Frank Briegmann oversees some of the world’s most digital markets — as well as a few that still depend largely on CD sales. In Sweden, where the music market is dominated by Spotify, physical sales account for about 10 percent of recorded-music revenue. In Germany, where Briegmann works from Universal Music Group’s sprawling office on the Spree River, physical sales account for over half the $1.9 billion business.
“Within this region, digitalization is in very different stages,” says Briegmann, 50, whose purview includes Italy and Austria and extends from Scandinavia to Eastern Europe. “My strategy is to concentrate on expanding digital distribution but also develop the right physical products to reach fans.”
So far, it’s working. The Scandinavian markets have led the music industry’s streaming-fueled recovery, while Germany is finally embracing digital, with its streaming revenue up 42.8 percent in 2017. Universal Music Germany, which Briegmann ran until he was promoted to his current role in 2013, also has a thriving business in high-end CD box sets — including a 330-CD, 24-DVD box of recordings by the Austrian conductor Herbert von Karajan.
Briegmann also helped develop Helene Fischer, who has dominated Germany’s pop charts by bringing a modern sensibility to the country’s mainstream schlager genre, recording the best-selling album of the last four out of five years. She is expected to score big at the Echo Music Prize Awards, the German equivalent of the Grammys, on April 12.
Now Briegmann, who talks about the booming German hip-hop scene as easily as the advantages of various business models, is focused on building bridges — and finding synergies — between pop music scenes all over the world.
Billboard: Why are European countries so different when it comes to how they consume music?
Frank Briegmann: Sweden and the Nordic countries are in the lead digitally, but I think that came less from an economics textbook than a crime novel: The Pirate Bay really destroyed those markets. When Spotify came, it revived them. In Germany it’s a different story. But the markets are all trending in the same direction: Streaming grew in Germany in 2017 by more than 40 percent and there’s even more potential. In Sweden, we’ve reached about 30 percent of the relevant online population [with subscription streaming services]. In Germany it’s only 8 percent. But I’m not trying to push people in one direction or the other. I’m thinking about how I can best meet their needs.
In 2017, Deutsche Grammophon put out that 330-CD von Karajan box. Has anyone listened to all of it?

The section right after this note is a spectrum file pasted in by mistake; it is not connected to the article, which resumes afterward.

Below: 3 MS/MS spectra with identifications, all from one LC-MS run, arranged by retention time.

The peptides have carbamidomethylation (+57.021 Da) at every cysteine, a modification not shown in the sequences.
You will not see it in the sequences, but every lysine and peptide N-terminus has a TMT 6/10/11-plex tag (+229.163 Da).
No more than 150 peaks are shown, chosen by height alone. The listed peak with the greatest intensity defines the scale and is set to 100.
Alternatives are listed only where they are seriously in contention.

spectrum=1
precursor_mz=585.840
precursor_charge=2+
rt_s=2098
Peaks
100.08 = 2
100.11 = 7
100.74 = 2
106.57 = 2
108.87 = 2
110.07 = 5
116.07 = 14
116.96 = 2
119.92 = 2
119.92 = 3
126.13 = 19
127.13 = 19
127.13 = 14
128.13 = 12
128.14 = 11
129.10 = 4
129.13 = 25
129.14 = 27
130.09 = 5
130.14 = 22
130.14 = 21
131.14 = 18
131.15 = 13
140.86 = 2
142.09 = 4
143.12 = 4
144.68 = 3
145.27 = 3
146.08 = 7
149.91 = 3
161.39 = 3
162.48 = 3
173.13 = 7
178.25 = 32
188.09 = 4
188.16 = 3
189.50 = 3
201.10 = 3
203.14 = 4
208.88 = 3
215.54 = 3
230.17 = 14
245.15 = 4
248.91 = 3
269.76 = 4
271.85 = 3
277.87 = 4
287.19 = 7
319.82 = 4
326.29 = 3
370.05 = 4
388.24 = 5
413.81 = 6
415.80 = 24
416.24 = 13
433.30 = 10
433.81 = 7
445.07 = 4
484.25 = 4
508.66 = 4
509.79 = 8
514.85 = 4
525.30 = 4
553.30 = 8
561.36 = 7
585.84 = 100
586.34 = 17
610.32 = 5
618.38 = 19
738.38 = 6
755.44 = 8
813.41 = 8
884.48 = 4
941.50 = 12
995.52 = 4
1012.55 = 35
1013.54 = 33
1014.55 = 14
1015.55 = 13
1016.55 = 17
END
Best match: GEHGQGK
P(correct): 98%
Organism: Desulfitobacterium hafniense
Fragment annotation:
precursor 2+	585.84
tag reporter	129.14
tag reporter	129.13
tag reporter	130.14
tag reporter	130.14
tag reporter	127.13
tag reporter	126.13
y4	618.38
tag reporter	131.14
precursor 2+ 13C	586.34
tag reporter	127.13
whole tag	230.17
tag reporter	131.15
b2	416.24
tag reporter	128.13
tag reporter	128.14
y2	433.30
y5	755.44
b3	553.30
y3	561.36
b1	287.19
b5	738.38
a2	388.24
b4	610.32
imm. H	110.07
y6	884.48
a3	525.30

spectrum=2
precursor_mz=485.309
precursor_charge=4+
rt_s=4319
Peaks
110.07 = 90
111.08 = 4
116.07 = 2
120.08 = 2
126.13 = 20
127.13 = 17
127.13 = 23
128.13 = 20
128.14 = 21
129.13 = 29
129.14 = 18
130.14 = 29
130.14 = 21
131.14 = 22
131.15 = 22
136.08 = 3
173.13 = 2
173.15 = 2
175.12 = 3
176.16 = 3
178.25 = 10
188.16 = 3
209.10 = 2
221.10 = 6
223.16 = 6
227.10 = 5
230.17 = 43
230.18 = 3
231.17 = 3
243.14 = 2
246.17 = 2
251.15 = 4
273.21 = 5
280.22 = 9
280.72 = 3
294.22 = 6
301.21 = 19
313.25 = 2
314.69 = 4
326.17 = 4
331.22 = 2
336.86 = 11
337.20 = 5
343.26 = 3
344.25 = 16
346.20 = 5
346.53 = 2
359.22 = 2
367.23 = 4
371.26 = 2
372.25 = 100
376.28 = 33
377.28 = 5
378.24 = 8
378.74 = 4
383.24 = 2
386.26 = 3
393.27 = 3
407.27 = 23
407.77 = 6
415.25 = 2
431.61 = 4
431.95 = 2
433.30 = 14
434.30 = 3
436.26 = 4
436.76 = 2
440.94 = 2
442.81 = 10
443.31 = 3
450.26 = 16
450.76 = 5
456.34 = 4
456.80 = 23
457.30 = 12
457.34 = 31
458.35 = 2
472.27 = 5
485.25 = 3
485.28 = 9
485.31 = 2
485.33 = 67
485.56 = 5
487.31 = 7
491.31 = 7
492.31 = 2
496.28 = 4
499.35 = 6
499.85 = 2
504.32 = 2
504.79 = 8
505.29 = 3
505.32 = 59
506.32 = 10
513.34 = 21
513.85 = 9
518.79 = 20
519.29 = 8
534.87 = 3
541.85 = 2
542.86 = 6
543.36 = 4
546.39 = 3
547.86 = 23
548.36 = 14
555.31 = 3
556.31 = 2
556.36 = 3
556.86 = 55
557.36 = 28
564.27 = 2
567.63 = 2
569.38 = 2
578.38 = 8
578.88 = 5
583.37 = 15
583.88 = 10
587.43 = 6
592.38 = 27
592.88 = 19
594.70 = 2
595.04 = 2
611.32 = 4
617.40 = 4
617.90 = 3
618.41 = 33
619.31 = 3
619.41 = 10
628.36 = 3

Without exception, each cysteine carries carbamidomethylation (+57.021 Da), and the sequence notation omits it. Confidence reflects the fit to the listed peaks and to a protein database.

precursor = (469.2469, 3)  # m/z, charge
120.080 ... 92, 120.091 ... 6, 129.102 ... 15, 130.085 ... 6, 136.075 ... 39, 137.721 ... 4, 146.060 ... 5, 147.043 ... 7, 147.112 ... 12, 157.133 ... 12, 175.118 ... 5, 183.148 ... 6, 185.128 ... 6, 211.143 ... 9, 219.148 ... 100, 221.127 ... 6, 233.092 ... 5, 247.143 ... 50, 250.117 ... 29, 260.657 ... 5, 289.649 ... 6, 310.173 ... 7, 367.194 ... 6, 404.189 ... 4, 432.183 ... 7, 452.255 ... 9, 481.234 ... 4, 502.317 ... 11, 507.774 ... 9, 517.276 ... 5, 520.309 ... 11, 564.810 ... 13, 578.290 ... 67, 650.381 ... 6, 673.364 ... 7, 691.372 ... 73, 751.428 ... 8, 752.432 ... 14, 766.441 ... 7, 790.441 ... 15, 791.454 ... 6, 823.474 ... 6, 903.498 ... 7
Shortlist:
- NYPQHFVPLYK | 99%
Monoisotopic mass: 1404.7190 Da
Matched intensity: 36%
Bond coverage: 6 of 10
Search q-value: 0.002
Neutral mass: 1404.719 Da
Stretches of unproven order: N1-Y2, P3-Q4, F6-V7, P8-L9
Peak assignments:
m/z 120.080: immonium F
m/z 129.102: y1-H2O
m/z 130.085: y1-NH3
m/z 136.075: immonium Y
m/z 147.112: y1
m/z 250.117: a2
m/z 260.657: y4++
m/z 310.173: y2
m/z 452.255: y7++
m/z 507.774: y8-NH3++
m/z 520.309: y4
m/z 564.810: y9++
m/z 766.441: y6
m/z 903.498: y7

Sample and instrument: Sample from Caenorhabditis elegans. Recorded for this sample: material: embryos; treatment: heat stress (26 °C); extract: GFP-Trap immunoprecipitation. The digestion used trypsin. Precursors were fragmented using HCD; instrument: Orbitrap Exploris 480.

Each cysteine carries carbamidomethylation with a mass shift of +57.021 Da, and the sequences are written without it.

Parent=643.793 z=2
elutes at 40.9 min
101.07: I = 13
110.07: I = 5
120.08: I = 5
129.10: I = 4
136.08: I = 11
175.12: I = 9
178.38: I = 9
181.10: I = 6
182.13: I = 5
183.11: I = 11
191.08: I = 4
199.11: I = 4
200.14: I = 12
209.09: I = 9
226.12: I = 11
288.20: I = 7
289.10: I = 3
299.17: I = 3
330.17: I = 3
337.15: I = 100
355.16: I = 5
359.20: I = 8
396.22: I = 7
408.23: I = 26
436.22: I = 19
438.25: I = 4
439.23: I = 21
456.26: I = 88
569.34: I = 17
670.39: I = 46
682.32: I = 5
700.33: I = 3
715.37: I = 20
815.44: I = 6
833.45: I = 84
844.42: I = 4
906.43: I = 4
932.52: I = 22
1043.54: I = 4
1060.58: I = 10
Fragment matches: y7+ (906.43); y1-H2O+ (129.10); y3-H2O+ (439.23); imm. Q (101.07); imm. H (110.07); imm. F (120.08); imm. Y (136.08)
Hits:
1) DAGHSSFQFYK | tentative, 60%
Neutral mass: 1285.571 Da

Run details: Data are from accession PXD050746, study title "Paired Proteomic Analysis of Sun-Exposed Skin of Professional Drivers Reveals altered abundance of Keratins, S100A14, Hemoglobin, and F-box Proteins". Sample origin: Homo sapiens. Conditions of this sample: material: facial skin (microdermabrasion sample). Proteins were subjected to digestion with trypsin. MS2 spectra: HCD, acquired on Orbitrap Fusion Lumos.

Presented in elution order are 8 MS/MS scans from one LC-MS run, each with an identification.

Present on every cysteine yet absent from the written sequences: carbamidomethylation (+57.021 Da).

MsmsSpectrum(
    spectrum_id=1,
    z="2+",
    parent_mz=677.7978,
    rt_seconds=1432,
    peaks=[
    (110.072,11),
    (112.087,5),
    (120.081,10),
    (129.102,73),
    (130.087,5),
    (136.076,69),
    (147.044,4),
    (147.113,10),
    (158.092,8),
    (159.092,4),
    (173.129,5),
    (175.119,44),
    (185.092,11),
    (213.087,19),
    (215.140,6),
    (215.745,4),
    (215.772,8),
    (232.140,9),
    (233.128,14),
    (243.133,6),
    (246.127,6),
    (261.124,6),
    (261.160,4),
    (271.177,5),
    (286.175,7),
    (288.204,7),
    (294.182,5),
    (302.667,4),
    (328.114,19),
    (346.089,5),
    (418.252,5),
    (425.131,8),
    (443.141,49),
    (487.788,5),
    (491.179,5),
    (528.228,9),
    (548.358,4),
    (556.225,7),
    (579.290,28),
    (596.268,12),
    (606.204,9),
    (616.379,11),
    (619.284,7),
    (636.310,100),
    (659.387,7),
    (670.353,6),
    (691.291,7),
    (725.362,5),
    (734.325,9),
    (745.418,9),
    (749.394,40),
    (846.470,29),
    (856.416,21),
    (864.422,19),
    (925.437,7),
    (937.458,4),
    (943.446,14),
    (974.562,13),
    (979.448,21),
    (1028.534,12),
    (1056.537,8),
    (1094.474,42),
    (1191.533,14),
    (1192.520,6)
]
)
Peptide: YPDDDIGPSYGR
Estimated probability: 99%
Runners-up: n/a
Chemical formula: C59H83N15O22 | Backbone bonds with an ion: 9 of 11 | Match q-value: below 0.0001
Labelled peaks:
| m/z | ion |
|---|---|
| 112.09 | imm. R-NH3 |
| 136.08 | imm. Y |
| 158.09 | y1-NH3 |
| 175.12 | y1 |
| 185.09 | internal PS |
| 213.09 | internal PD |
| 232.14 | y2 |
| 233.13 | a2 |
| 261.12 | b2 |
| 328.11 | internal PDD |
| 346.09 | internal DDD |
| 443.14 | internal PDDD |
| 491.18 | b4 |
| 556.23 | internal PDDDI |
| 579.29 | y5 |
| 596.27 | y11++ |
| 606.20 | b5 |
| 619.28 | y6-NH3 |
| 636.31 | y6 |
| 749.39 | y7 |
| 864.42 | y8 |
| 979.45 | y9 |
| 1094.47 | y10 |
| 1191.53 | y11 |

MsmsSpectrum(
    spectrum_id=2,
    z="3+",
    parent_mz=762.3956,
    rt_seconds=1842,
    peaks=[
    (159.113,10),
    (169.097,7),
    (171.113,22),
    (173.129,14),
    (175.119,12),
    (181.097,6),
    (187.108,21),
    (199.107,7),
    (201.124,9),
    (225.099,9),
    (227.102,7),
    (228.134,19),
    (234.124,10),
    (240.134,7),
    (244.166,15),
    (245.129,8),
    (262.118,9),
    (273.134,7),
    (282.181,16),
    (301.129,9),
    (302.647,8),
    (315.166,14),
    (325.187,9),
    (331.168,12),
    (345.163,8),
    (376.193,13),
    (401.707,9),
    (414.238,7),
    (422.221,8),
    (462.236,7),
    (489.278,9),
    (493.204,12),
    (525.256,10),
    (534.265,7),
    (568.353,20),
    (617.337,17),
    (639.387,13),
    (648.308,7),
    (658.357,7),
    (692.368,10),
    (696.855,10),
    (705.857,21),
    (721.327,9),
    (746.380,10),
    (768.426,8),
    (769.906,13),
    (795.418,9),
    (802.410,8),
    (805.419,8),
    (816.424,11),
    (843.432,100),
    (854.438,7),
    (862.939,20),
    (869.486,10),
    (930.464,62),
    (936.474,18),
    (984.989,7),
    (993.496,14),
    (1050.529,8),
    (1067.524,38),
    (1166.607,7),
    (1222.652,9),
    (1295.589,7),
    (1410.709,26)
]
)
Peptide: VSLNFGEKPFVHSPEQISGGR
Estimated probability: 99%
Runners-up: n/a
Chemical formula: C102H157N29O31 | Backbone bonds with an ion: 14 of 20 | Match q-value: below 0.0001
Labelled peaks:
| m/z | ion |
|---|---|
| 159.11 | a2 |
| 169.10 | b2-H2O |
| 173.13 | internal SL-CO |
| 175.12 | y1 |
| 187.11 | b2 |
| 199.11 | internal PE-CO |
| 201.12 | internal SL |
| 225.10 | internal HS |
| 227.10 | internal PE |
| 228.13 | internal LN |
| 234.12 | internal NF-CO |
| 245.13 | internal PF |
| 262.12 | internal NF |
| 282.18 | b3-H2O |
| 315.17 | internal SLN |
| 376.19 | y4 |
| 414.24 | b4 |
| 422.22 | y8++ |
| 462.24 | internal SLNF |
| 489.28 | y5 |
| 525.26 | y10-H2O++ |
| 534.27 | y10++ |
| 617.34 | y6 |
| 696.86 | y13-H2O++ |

My kids would probably say I’ve listened to too much of it, but I haven’t heard every CD. In Germany, there’s a demand for high-value box sets and special editions. It’s not just the music that makes these special: it’s the editorial work, the design, the books. They’re for highly engaged fans.
Your biggest artist — and the biggest act in Germany right now — is Fischer. How would you explain her appeal?
She made schlager more pop and took it beyond what its demographic was considered to be, which was older. Her music is really accessible with really strong melodies — she’s one of the best performers on the planet and she’s extraordinarily nice and humble. We’ve sold almost 10 million albums in a country with 80 million people — that’s like over 40 million albums in the U.S. She’s playing 83 shows in Germany, Switzerland and Austria’s biggest indoor venues, and then she’s doing a stadium tour in the summer — she’ll play to 1.2 million people. It’s extraordinary.
Four of the 10 best-selling albums in Germany in 2017 were by acts signed to Universal Germany. Is that unusual?
The album market in Germany is dominated by domestic acts. You see the same pattern in Italy. If you look at songs and streaming, it’s the other way around: International artists dominate.
Why do you think that is?
You need to engage with albums and a lot of that engagement is driven by lyrics — you want to know what an artist is talking about. Fans also engage more when an artist is in their market, performing and in the media. But we also have to think about nurturing local artists in the digital world, because the demand is there.
Does streaming change the way you think about A&R and marketing?
It hasn’t changed what we do, just how we do it. We recently had Migos in Berlin and we took them to radio, which we always do with international artists. But we also figured out how to get them together with some German soccer stars. We invested in a surprise show and created digital content around that, which resulted in a massive buzz. We also got Quavo to record a feature for a big German rapper during the visit. We not only provide marketing and distribution, but also a permanent cross-border content flow that meets the needs of the online generation. The same applies to music. We helped get Quavo featured on a track [“Cupido“] by Italy’s biggest rapper, Sfera Ebbasta.
Latin music is becoming more global. How does it fare in Germany?
Germany has always been a country that appreciates music regardless of where it comes from. We’ve had big hits here with Luis Fonsi — not only “Despacito” — and we work well together with UMG Latin. When we saw this trend, we adapted. We also signed Álvaro Soler, a Spanish guy living in Berlin. He has had 1.3 billion audio and video streams and we’ll release his new album, Mar de Colores, in September.
Piracy is still rampant in Eastern Europe. Do you think that will change?
That depends on two things: the success of actions taken against illegal platforms and the appeal of legitimate streaming services. We saw enormous growth last year in Russia and the number of audio premium subscribers had more than doubled, so I see lots of opportunity.